Television: Last Night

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Whatever You Want, the BBC's new early-evening family gameshow, takes the form of a series of brief contests in which three people compete for the fulfilment of a long-held dream - a meeting with a boy-band, say, or a chance to be a disc-jockey on Radio 2 (there's no accounting for dreams). It isn't a bad show, as these things go - quite ingenious in its selection of "prizes" and only moderately excruciating in its exploitation of the palpable desire of those taking part. If the payoff is only a cuddly toy or a toaster you can be sure that disappointment will be quickly overcome but when a young fan has just seen her chance of close contact with Gary Barlow disappear you know that a whole cherished fantasy has gone with it - blossoming romance ("you're so fresh and real, darling, not like those stuck-up supermodels"), a paparazzi-riot wedding and, in the course of time, the first Hello! baby-picture exclusive.

In order to win, the competitors have to take risks, of course - some of the games are settled by an expert judge (Nikki Clarke in last night's hairdressing head-to-head) while others are decided by an audience vote, necessarily exposing one unfortunate to the public humiliation of coming last. In fact, Whatever You Want is oddly reminiscent of the General Election, with its three-way race and its slightly superficial demonstrations of competence. You can imagine Gaby Roslin introducing Tony, Paddy and John - three lovely fellahs who'd just love to be our next Prime Minister and who are prepared to do just about anything to win through. They'll even answer impertinent questions about their drug habits, as they were in The Enormous Election with Dennis Pennis. To be fair, Paddy wouldn't answer which, as his interviewer Rhona Cameron pointed out, would be taken as a confession by almost everybody watching. Tony and John both said no, and I'm afraid it was all too easy to believe both of them, however many opportunities were offered by Seventies' Oxford or Brixton in the Sixties.

The programme itself was a bid for the youth vote - a larky attempt to persuade the voluntarily disenfranchised that it might be worth putting a cross beside one party or another next Thursday. Various youthful celebrities discussed their views of salient issues - drugs, crime, sexual consent - and Dennis Pennis linked the serious bits with some grating comic sketches in an all-purpose nerdy American accent. His performance struck me as singularly irritating, about as engaging as having someone jab you in the ear with a sharpened pencil, but I may simply be getting too old for this kind of thing. As a primer in party politics, it wasn't bad at all but I don't think that any of the existing political interviewers need worry about their jobs, just yet - Rhona Cameron was crisp and straightforward with Paddy Ashdown but David Baddiel (Blair) and Ulrika Johnson (Major) both came across as awestruck sixth formers, given a big assignment for the school magazine. The former's interview included such tricky questions as "You are a politician, I think, whose politics are lead by a moral sense. Is that true?", while the toughest challenge Ulrika posed to the incumbent was that of making sure that his eyeline didn't drift down to her alluring leather-clad legs.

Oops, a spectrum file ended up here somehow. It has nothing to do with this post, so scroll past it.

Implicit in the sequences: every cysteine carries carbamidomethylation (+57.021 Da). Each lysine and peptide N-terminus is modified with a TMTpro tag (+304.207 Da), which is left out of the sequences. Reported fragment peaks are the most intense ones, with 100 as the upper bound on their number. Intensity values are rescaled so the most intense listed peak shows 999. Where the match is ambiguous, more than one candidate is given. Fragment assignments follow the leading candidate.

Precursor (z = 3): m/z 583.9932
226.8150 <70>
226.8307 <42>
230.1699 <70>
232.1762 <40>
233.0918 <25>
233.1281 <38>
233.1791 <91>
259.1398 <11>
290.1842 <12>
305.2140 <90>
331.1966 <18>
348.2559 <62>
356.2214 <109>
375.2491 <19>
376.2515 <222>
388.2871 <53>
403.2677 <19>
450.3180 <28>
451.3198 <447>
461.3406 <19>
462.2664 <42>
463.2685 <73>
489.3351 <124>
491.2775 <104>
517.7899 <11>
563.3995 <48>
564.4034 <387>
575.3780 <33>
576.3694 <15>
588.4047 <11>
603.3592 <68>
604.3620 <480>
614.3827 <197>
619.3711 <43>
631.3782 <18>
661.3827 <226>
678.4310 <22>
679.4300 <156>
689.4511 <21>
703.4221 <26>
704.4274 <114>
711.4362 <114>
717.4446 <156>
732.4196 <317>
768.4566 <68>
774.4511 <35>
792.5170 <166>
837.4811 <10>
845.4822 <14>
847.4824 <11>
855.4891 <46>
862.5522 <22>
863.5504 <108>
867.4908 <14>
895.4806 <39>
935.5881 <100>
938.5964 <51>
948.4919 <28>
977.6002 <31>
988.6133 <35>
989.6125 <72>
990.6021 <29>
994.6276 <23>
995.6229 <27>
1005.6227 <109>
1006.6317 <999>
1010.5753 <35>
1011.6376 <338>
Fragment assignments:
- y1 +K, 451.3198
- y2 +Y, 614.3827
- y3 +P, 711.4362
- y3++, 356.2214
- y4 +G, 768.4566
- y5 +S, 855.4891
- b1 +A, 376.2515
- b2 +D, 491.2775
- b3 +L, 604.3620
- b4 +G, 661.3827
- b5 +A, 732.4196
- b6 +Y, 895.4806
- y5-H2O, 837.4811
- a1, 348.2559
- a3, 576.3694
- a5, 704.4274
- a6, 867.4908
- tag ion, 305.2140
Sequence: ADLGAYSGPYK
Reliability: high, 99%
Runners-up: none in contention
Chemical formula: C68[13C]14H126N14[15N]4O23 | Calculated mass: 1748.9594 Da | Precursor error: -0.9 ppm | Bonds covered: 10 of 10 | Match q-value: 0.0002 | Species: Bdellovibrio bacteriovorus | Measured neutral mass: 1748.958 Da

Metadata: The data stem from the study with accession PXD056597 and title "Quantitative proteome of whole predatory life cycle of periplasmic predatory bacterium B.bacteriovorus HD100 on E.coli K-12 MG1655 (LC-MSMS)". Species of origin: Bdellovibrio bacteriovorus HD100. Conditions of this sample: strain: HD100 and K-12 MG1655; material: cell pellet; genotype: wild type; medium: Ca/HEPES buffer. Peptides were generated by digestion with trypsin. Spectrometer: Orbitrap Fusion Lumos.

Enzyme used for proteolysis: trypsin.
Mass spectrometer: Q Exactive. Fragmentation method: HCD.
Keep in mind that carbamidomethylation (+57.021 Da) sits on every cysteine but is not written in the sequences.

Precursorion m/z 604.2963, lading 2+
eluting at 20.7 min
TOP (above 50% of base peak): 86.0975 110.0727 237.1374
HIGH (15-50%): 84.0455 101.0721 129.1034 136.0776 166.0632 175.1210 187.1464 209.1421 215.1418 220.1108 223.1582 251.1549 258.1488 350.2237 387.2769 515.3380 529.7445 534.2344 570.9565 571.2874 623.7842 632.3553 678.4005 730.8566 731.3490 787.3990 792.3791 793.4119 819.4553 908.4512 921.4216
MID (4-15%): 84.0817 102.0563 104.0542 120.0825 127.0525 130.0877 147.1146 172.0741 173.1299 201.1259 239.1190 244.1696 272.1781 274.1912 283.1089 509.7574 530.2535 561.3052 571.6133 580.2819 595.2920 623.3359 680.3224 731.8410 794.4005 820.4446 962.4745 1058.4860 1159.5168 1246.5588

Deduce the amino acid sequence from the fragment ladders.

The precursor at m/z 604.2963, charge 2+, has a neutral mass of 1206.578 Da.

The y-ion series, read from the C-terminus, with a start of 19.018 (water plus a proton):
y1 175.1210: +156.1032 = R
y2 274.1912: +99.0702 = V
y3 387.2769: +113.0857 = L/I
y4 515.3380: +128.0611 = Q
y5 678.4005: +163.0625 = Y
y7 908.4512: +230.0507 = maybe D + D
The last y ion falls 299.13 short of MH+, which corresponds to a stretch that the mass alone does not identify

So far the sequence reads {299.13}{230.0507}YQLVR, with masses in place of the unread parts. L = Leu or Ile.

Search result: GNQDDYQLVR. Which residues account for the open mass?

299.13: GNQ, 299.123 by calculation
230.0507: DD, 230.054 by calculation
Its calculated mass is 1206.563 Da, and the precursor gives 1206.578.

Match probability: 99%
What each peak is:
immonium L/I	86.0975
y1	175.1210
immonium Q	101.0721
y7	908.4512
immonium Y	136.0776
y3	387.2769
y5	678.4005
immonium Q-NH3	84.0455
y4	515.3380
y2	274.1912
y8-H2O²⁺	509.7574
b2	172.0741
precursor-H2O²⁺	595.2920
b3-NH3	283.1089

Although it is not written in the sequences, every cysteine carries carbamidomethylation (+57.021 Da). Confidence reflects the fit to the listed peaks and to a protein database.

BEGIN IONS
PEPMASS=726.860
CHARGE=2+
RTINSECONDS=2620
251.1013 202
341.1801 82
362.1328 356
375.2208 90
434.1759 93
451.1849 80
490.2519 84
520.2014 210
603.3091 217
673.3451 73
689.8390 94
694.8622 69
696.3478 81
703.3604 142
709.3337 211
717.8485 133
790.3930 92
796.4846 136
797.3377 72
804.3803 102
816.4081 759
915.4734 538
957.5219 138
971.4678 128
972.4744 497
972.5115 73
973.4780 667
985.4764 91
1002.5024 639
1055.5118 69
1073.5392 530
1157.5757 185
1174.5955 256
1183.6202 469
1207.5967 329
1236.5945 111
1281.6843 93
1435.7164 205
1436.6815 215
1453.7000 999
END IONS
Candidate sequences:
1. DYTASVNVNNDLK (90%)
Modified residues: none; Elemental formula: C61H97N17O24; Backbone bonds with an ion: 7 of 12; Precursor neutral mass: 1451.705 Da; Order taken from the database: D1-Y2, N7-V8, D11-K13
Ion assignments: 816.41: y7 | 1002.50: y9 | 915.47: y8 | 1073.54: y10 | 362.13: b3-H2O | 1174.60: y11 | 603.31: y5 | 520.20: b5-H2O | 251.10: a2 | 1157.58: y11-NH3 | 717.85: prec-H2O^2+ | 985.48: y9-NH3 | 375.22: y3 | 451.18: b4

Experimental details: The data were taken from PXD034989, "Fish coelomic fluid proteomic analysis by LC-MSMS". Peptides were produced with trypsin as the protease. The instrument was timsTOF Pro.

Bremner, Bird and Fortune: Three Men and a Vote offered some real treats - a funny parody of University Challenge, in which the teams were composed of politicians and the questions had been slyly calculated to embarrass anyone who gave the correct answer, and a fine parody of "MacCavity the Mystery Cat" which neatly pinned down Michael Heseltine's feline ability to absent himself from any political unpleasantness. There was also something illuminating about the qualitative differences in Bremner's impersonations of the party leaders - his Ashdown is the best, beautifully observed in terms of rhetoric and manner, and Major is not bad either. But he hasn't quite managed to pin Tony Blair down yet. I think this should worry the Labour leader rather than console him because it may suggest that many of the electorate are in just the same position.